Apr 25, 2012

How long has it been since you painted?

Blue Opal
I painted my kitchen yesterday. Why is that worth writing about? We have been working on this house for a year. It was owned by an elderly couple who had not painted in 20 years, so the kitchen had accumulated a film of cooking grease and paint degradation. It was depressing. Gloomy. Dark.

I was reminded of the lean implementations we started hearing about 20 years ago. Painting everything in the plant was one of the first things that people did, often as part of 5S, often believed to be right place to start. Many people still believe that. Sometimes it's true. Regardless, there are undeniable benefits to painting. Brighter, cleaner surroundings may improve employee morale and make defects more easily noticed. Some people actually understand that the purpose of painting a machine is to make problems visible to operators, who are trained to diagnose it or make a prompt call for maintenance.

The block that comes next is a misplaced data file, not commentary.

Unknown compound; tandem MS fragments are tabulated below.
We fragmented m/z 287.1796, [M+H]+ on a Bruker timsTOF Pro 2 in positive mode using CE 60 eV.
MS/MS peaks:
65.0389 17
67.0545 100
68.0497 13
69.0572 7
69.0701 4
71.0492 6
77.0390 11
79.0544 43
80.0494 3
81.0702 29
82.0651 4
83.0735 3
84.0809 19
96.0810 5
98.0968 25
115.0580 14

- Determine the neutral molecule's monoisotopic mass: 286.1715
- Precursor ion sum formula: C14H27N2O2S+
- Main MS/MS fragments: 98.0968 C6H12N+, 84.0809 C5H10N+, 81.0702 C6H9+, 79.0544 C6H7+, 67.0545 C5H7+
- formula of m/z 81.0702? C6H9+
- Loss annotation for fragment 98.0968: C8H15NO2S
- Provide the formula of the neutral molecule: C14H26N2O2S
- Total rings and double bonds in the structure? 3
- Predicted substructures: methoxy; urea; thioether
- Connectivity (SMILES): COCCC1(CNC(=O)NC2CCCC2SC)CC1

How many of those plants are like my kitchen? Could it really have been 20 years since that plant-wide cleanup? How discolored and beat up have the walls, floor, and equipment become? Can you still see the yellow lines? How much STUFF has accumulated? If you thought a makeover was a one-time thing, you are probably in one of those organizations that never really figured out what lean is.

My kitchen's much improved, and I don't have that subliminal
Mystic Harbor
feeling of oppression when I'm in it. Unfortunately, I don't think I got the right shade of blue. I even bought samples and studied them for days, but Blue Opal looks too gray. (Not as gray as the image above, though.) Was Mystic Harbor really too intense? Live with it, or try again? Would one coat be enough to cover the Blue Opal? Even if my work's wasted, I thought lean when I bought my paint and got one gallon rather than two. My just-in-time purchasing plan means I only lost $23, not $46.
Copyright @ 2005-2014 by Karen Wilhelm